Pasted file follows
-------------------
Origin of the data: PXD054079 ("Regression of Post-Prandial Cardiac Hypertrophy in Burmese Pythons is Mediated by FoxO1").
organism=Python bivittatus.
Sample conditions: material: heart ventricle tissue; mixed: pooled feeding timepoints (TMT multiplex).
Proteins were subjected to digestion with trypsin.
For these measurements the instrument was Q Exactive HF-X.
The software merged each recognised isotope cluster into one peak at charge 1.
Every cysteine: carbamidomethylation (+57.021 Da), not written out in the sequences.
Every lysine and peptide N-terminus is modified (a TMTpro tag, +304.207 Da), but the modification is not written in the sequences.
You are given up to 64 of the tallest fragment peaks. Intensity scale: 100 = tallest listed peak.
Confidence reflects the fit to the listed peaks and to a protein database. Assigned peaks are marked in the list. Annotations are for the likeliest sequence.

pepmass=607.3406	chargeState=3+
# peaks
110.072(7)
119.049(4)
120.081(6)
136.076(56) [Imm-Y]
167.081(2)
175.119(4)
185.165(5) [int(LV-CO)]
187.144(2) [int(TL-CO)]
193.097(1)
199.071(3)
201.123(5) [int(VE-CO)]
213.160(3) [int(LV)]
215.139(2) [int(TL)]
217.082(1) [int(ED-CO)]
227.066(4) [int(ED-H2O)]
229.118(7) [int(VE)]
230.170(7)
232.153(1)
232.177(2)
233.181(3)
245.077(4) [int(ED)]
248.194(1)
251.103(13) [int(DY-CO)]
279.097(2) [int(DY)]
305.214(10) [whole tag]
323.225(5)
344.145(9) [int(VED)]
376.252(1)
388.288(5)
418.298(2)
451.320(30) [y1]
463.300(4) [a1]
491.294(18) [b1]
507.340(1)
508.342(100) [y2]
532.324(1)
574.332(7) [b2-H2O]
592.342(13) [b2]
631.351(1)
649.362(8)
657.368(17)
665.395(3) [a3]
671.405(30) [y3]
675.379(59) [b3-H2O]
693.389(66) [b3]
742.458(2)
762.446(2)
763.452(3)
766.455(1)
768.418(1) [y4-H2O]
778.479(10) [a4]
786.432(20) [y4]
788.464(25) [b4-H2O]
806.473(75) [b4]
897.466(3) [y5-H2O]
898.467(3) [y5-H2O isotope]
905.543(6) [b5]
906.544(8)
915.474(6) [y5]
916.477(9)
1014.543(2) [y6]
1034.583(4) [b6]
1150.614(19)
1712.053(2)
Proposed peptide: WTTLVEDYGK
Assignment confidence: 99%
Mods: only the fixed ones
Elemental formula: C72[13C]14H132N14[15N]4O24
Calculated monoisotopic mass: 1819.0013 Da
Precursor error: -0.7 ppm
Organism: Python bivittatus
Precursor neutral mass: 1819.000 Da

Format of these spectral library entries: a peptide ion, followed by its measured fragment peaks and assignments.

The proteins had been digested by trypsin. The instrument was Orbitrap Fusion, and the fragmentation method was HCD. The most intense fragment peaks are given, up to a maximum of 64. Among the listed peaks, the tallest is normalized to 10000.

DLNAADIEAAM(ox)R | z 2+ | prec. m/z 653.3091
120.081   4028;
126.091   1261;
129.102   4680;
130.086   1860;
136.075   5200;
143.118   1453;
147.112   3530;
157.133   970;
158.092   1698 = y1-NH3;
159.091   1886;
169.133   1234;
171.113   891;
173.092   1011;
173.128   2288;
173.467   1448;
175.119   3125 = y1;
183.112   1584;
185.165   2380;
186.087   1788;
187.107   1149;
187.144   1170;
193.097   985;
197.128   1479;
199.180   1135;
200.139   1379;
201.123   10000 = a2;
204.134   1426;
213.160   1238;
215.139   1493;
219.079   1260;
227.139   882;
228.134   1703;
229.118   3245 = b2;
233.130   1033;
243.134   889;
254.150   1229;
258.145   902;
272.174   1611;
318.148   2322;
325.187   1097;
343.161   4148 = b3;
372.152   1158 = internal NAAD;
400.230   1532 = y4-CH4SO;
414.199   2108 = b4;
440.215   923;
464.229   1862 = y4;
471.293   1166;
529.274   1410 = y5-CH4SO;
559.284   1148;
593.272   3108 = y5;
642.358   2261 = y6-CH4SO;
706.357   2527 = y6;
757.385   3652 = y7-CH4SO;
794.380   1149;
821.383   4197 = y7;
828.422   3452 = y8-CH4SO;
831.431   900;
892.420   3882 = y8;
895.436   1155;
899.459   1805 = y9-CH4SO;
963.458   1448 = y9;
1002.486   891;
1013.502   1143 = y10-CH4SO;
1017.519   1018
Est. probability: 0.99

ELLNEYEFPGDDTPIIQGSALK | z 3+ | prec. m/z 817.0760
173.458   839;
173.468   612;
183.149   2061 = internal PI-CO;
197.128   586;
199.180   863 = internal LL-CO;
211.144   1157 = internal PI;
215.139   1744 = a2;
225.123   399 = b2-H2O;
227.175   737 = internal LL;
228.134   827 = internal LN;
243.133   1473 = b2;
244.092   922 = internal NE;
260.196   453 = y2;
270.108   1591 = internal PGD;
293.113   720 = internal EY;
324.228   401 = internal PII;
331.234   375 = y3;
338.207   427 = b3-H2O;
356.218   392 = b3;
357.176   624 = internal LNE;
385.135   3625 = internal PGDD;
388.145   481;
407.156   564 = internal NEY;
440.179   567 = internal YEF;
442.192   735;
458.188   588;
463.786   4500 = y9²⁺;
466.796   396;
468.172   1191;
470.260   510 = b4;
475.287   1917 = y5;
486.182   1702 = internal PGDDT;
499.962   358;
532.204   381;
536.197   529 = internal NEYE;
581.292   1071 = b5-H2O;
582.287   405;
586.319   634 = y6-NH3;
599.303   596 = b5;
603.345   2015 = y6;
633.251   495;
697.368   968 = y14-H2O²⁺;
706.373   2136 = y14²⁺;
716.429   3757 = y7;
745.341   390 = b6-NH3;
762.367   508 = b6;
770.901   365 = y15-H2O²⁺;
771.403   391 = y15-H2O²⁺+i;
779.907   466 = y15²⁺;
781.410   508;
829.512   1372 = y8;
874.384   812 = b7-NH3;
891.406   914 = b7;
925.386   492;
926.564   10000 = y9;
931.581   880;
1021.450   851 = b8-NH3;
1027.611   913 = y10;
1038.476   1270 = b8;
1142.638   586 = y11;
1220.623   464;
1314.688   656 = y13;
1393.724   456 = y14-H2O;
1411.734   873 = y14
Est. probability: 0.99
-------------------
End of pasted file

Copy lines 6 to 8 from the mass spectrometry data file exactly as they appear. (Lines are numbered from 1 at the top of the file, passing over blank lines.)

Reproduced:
The software merged each recognised isotope cluster into one peak at charge 1.
Every cysteine: carbamidomethylation (+57.021 Da), not written out in the sequences.
Every lysine and peptide N-terminus is modified (a TMTpro tag, +304.207 Da), but the modification is not written in the sequences.